(A note to my fellow classmates. This is story 3. My video and images are not currently uploaded. If there are any questions please let me know.)
“Designers, artists, photographers, developers, creatives, and entrepreneurs… Anyone who has ever had an idea that makes their pants tingle. It’s time to stop f***ing around and do what you’ve always wanted to do,” the Do (Something) Facebook event described.
On March 28th at the Riverside Arts Center of Ypsilanti creatives of all walks of life gathered to do something. Something, anything at all. The goal of the event was to gather 99 people and spend the day being inspired, encouraged and supported.
For inspiration, the event invited creative leaders and doers to detail their stories of struggles as well as their stories of success. For motivation, the event encouraged attendees to take advantage of breakout conversations with all participants. Speakers, entrepreneurs, doers and creatives alike were welcome to interact and support one another.
“Bring a portfolio to be reviewed, talk about whatever is on your mind, what’s got you stumped, anything that’s holding you back and get a little closer to doing something,” the Facebook event described.
John Eslinger the Do (Something) event director and North Dakota native was able to produce this event within two months with help. Eslinger and speaker at the event, Justin, began working on creating the ambitious gathering on January 1st, 2019.
“Really it was just this idea. One of our speakers, Justin, I met him about 7 years ago at another conference in Cleveland and he happened to be a designer and a professional wrestler on the weekends, which is an interesting combination…” Eslinger said.
Eslinger described knowing people that live similar lifestyles, including a photographer who also pursued epidemiology, and those who are interested in doing random projects. He knew of six to 10 people he thought could tell great stories to the community of Ypsi and Washtenaw County as a whole.
With Washtenaw County as the main target audience, Washtenaw Community College seized the opportunity to encourage creative minds as well. The local community college, located approximately 10 minutes from Riverside Arts Center, had a booth alongside other Ypsilanti and Michigan based organizations on the main floor of the arts center. Stel Drake, student and staffer at Washtenaw Community College, worked the booth to promote the digital media arts program.
“Today we are promoting our digital media arts program which is relevant because there are a lot of designers, artists and entrepreneurs here and WCC has a lot of great class offerings in artistic endeavors,” Drake said.
The business and computer technologies department of WCC is involved with marketing. The school tries to go to events where there is a base of people that might be interested in taking classes at Washtenaw.
Downstairs, below where speakers and organizations were hosted, booths of local entrepreneurs lapped the brightly lit white room. A sculptor who made metal flowers, a designer of transgender positive clothing, a designer of Michigan themed clothing, a jeweler and more had booths displaying their hard work.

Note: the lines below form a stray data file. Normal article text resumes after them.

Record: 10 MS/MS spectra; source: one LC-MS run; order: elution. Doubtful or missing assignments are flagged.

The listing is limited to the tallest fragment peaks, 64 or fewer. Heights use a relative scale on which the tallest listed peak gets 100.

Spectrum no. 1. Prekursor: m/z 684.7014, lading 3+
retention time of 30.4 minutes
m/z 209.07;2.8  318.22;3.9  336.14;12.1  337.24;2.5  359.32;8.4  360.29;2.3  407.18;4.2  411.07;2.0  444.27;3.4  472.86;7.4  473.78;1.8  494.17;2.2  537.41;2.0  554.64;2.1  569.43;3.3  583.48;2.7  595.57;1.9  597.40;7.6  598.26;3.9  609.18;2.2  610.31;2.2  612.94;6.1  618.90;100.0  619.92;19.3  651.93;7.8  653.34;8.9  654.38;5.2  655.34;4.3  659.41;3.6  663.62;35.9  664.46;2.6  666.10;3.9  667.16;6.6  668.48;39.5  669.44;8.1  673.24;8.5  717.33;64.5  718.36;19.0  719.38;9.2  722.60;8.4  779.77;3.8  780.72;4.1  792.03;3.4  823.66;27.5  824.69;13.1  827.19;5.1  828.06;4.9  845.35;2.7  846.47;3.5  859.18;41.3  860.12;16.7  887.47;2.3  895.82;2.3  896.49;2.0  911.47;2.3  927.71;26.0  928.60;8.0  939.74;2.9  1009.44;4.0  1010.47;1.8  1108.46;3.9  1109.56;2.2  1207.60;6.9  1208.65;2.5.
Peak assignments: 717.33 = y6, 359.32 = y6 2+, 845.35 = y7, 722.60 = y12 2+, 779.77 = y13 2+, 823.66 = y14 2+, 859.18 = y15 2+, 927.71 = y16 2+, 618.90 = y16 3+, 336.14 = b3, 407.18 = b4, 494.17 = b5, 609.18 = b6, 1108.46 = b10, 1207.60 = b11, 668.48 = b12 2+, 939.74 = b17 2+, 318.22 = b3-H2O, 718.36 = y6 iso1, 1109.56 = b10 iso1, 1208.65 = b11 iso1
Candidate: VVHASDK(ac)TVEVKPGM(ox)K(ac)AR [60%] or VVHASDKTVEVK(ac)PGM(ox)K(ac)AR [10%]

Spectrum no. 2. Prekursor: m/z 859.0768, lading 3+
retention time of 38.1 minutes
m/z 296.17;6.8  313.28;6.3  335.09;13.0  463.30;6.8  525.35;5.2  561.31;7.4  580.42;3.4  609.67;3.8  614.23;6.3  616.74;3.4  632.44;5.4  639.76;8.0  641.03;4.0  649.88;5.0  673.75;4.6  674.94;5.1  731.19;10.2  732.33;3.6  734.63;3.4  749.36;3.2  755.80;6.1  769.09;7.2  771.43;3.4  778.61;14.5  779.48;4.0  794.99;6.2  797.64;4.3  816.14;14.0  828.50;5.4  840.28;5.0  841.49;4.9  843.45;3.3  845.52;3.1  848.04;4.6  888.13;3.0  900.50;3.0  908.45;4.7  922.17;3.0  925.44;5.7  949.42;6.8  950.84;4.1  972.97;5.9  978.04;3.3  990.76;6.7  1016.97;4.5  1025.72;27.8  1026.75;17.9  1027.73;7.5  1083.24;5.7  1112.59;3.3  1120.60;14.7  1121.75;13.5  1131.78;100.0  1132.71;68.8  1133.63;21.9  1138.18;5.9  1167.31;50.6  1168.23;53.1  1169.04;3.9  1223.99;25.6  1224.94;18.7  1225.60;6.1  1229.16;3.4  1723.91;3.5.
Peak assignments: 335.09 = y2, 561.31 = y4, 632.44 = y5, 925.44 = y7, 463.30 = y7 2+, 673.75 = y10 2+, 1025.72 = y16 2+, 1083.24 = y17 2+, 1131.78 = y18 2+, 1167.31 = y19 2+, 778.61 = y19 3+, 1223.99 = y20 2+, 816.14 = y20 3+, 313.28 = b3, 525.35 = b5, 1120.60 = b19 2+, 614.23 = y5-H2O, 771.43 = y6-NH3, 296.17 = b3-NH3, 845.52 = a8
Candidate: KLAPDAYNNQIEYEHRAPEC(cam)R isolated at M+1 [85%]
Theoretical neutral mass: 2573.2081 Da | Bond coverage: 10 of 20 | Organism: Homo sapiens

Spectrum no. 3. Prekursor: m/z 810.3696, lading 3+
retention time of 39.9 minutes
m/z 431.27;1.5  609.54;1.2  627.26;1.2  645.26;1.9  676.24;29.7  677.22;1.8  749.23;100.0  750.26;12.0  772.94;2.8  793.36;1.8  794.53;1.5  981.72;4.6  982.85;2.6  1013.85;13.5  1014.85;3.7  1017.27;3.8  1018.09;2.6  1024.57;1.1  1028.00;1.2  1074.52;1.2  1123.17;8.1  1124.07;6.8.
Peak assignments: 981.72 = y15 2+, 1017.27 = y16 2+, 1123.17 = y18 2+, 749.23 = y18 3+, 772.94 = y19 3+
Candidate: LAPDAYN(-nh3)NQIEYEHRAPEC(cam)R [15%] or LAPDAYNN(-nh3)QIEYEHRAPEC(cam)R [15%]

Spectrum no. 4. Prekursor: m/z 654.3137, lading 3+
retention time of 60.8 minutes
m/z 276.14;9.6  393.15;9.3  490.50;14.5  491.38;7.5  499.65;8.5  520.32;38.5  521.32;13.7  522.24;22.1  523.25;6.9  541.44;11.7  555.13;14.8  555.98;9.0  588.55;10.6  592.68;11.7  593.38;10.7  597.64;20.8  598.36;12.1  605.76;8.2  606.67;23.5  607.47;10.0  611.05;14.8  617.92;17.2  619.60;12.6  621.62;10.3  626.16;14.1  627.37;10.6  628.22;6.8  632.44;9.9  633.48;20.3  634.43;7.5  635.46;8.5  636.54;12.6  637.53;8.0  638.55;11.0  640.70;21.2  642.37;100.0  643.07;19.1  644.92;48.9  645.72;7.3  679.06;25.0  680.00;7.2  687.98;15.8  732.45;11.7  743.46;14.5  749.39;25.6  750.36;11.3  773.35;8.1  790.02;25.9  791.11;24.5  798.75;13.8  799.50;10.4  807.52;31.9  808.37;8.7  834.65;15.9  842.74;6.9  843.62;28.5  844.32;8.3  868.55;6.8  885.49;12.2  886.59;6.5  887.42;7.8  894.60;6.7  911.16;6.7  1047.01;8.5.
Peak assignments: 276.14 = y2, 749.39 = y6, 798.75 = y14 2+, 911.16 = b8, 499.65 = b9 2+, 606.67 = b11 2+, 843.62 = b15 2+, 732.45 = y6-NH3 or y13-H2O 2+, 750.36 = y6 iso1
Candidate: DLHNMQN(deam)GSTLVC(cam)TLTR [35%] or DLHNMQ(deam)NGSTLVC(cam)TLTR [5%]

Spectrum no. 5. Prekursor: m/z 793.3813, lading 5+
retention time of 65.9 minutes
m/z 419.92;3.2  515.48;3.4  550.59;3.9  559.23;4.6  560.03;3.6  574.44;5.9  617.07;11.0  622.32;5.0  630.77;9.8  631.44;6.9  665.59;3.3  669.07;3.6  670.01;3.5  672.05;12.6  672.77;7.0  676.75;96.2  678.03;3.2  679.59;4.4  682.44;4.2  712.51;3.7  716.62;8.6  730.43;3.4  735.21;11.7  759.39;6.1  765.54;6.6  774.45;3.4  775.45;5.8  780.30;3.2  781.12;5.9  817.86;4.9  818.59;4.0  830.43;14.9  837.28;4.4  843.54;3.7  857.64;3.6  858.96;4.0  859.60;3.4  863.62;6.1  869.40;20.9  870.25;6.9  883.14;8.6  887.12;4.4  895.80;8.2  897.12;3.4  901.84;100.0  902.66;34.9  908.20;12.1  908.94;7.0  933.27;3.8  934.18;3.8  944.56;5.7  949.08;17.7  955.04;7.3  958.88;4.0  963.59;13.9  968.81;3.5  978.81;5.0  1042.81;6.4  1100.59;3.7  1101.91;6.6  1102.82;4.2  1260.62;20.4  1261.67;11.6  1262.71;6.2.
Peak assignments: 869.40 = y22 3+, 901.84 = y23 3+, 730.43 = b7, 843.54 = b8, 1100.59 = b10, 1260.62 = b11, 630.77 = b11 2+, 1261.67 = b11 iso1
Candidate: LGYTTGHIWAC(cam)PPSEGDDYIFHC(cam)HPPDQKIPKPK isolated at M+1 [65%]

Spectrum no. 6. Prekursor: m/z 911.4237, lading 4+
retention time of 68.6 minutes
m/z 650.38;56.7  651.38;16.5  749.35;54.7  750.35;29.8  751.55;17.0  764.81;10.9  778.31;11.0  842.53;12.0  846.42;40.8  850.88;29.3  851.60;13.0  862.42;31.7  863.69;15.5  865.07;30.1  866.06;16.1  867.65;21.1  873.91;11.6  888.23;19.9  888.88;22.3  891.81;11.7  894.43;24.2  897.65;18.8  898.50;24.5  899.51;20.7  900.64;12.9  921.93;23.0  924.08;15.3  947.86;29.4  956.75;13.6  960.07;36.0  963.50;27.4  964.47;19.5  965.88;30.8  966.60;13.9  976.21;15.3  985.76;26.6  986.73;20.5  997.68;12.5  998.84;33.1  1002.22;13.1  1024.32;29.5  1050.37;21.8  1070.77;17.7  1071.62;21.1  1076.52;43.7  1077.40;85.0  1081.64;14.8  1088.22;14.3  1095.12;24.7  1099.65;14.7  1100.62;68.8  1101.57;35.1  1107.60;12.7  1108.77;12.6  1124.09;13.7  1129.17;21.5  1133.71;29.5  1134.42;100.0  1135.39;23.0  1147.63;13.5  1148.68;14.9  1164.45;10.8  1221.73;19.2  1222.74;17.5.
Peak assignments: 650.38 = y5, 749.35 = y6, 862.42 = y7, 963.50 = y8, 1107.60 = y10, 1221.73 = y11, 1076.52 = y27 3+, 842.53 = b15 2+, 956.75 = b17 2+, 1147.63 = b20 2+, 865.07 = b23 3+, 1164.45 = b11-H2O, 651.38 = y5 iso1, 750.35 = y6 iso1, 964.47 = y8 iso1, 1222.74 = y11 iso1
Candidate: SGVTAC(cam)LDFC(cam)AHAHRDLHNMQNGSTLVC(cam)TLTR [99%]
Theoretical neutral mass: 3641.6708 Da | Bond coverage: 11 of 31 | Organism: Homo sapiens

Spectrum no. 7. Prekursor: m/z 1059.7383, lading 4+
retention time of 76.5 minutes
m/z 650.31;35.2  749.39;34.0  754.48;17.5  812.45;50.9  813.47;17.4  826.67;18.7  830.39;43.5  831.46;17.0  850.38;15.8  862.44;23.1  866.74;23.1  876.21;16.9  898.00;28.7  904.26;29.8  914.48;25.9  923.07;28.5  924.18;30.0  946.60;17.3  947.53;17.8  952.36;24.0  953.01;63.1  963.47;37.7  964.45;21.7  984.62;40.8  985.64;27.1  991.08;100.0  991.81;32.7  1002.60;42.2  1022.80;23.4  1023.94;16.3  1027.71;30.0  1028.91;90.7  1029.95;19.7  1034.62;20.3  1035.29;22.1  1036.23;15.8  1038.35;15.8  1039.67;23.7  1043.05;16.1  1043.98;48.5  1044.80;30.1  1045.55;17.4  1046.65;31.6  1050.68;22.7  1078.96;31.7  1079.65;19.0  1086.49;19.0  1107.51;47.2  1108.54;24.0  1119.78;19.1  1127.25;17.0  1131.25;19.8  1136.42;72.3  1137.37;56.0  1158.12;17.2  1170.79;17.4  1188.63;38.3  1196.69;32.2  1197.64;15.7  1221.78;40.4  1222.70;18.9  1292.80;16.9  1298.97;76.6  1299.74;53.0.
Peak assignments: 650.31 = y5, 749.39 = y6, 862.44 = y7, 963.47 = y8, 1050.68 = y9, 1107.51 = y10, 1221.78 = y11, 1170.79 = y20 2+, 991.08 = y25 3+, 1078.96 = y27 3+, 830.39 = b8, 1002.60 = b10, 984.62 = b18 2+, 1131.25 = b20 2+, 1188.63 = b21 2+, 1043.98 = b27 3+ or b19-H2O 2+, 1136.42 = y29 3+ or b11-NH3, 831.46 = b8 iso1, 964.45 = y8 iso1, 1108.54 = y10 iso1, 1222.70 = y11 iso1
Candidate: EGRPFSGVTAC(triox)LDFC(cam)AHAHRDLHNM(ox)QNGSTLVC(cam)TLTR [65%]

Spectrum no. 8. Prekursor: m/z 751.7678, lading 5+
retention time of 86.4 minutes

The jewelry company Tin Bell Fine Homemade Goods and Bespoke Services is owned by Lauryn Ebersole who has been making jewelry, at least part-time, for about six years. A few months ago Ebersole decided to make this business her full-time job.
“I just quit my job a few months ago and said I’m doing this,” Ebersole said. “I was honestly sick of the complacency I saw within myself and everyone else around me. I thought heck, ‘if these people can do this and they have their own skill sets then I can do this and I have my own skill sets.’”
Gina Coll, the owner of G.R Custom Art & Metalwork, has made art her full-time job at the age of 23. Coll is also a bartender on the weekends so she is able to make an income of someone that works 40 hours a week while having full time during the week to focus on her business. Similarly to Ebersole, Coll is unsatisfied with the complacency of following the norm.
“I think people our age are so pressured to get out of high school, go straight into college, get out thousands of dollars in debt and you don’t even want to do what you went to school for,” Coll said. “You can make money off of it (art) if you work hard for it. It’s hard, but life shouldn’t be easy.”
The booth operators and speakers accomplished Eslinger’s goal of uniting and inspiring other creatives. Rick Coughlin, the owner of Grove Studios, attended the event while in the midst of trying to hire help in branding and marketing work.
“Hearing other successful business owners and their personal journey stories reminds us of how human and similar we are. We tend to put successful people into some kind of superhuman category and events like this and having the opportunity to connect with them is a reminder that it was difficult for them too,” Coughlin said.
While the event was meant to help inspire and motivate people to do what they’ve always wanted to do, the event was also to unite people.
“We wanted to recreate 99 bottles of beer on the wall so we only made 99 of everything. We expected that if we could get 99 people then we’re really doing something. I was honestly happy with 10 so to sell out was pretty shocking really,” Eslinger said.
In total, including the speakers and booth operators, there were approximately 120 people in the Riverside Arts Center celebrating creating.
The beginning of the event included water, coffee and an assortment of breakfast bars. The event had a break for lunch where attendees could eat in downtown Ypsilanti while hosts were brought food. How does an event such as this end? By cracking open a cold one and relaxing with other attendees.
“It’s the biggest surprises that are connecting people,” Eslinger said. “We want to continue to grow that so people don’t feel isolated and don’t know what to do with their creativity.”